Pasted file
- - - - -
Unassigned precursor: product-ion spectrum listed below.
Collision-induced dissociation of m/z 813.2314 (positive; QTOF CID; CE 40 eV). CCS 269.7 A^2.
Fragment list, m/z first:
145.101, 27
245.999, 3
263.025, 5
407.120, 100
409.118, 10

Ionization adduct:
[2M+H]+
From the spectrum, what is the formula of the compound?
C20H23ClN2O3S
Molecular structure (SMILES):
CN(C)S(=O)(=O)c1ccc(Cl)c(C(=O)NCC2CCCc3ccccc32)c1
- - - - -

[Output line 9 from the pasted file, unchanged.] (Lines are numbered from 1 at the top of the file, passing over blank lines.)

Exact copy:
Ionization adduct: